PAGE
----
Believe it or not, the Mensa entrance exam is pretty hard. The hardest parts by far were the patterns, in which you had to examine drawings of, for example, a necktie, a tree, a comet, and a cheese grater, and pick out which item did not belong. I looked around the room at the others taking the test and thought, “Uh, that’d be me.” But the low point definitely came when Tom pointed out that I got one of the sample questions wrong. These are the first questions in a section, introducing you to the type of problem you’ll be answering and making sure you still know how to fill in the bubbles. I erased the mark with such ferocity that the test flew off the table and I had to get up to retrieve it.

Although I wouldn’t get my test results for two weeks, I was invited to stick around for the meeting to follow. None of the other three Mensa hopefuls stayed for the meeting. Even Tom said goodbye as he packed up his proctoring tools to leave. He arrived before the meeting to give the Mensa exam, and then left before the meeting started. As I saw it, the retired math teacher in him just really loved testing people, thus confirming the suspicions of schoolchildren everywhere.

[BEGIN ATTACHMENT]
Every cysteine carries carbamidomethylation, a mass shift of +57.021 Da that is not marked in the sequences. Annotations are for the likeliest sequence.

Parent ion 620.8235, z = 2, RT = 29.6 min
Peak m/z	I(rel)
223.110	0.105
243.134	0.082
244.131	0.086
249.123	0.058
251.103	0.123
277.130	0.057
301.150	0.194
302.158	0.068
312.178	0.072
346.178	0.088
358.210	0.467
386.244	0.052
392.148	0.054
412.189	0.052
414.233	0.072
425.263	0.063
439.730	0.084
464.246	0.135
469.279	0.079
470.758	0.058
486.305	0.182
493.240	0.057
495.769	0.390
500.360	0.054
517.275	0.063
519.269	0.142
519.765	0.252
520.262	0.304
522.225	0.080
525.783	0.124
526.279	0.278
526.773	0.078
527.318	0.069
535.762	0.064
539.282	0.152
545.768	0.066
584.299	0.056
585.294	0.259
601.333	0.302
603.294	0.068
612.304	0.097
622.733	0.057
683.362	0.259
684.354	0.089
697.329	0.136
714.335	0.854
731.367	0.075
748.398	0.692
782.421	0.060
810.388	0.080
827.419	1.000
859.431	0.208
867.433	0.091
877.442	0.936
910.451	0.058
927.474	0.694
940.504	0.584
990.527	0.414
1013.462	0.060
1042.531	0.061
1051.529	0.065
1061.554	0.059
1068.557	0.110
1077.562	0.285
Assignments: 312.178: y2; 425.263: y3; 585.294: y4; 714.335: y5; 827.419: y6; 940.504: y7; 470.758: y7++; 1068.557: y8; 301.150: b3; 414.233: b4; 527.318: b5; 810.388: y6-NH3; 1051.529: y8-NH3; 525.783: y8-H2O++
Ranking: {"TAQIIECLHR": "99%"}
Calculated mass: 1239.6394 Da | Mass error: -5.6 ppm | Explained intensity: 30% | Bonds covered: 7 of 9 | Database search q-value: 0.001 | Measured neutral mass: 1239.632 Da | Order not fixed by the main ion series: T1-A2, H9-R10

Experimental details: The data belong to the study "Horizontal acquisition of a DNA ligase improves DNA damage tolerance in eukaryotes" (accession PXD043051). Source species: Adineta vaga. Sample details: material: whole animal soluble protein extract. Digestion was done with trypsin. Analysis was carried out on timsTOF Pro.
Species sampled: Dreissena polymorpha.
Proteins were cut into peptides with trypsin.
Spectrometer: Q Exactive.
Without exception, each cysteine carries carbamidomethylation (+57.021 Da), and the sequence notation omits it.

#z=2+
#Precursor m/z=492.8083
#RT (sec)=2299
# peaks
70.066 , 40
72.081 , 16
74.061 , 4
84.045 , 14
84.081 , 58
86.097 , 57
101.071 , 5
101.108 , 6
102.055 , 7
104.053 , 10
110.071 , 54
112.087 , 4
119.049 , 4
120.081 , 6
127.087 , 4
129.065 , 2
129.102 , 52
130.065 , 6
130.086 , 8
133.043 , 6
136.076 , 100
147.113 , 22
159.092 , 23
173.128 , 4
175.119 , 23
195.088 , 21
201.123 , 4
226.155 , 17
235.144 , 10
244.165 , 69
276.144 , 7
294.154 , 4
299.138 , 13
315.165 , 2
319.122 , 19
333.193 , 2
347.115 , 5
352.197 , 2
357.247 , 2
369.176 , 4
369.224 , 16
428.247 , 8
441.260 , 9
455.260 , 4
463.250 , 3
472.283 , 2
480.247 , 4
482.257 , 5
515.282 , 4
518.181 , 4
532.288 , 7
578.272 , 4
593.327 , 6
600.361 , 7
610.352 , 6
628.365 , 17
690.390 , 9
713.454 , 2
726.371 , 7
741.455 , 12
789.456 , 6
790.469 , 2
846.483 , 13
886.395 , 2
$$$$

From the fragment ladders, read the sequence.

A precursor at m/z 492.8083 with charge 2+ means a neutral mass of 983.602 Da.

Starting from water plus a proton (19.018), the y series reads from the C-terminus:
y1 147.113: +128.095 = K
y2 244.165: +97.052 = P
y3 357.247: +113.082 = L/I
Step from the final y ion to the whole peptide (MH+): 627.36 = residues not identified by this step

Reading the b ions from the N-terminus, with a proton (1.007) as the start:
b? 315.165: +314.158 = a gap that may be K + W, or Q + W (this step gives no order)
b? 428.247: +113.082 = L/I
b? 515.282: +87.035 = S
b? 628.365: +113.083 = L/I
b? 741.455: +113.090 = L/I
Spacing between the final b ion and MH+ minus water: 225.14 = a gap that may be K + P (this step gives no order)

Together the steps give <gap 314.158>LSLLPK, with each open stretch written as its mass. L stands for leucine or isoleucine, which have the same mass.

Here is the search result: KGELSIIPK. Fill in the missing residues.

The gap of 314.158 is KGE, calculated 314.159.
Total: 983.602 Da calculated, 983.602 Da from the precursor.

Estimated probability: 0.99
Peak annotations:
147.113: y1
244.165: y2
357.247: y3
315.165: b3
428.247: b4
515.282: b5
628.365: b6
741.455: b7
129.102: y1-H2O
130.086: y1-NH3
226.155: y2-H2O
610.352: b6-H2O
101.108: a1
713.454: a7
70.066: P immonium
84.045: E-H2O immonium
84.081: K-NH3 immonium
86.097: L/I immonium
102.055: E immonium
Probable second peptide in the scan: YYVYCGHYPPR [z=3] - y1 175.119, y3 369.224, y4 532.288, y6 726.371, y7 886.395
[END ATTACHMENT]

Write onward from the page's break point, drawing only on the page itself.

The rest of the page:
So what happens at a Mensa meeting? Each monthly meeting features a lecture on a wide variety of topics, and this one featured an expert on Riverview, which was apparently a theme park and carnival on Chicago’s lakeshore. Since this park was now non-existent, and had been since roughly fifteen years before I was born, I spent the majority of the meeting with the handful of attendees who also decided to follow some other intellectual pursuit—namely, playing board games and drinking beer.

If I learned one thing from this experience, it was that Mensans love to play board games. This chapter had hundreds of games in its collection, the vast majority being games I had never heard of before. I got the impression, too, that these games were serious business. At one point, I overheard a woman approach someone and say, “I owe you, don’t I? Yeah, you have a nice little rump-kicking in Blokus coming.” (I know what you’re thinking, and, no, I don’t know what Blokus is, either.)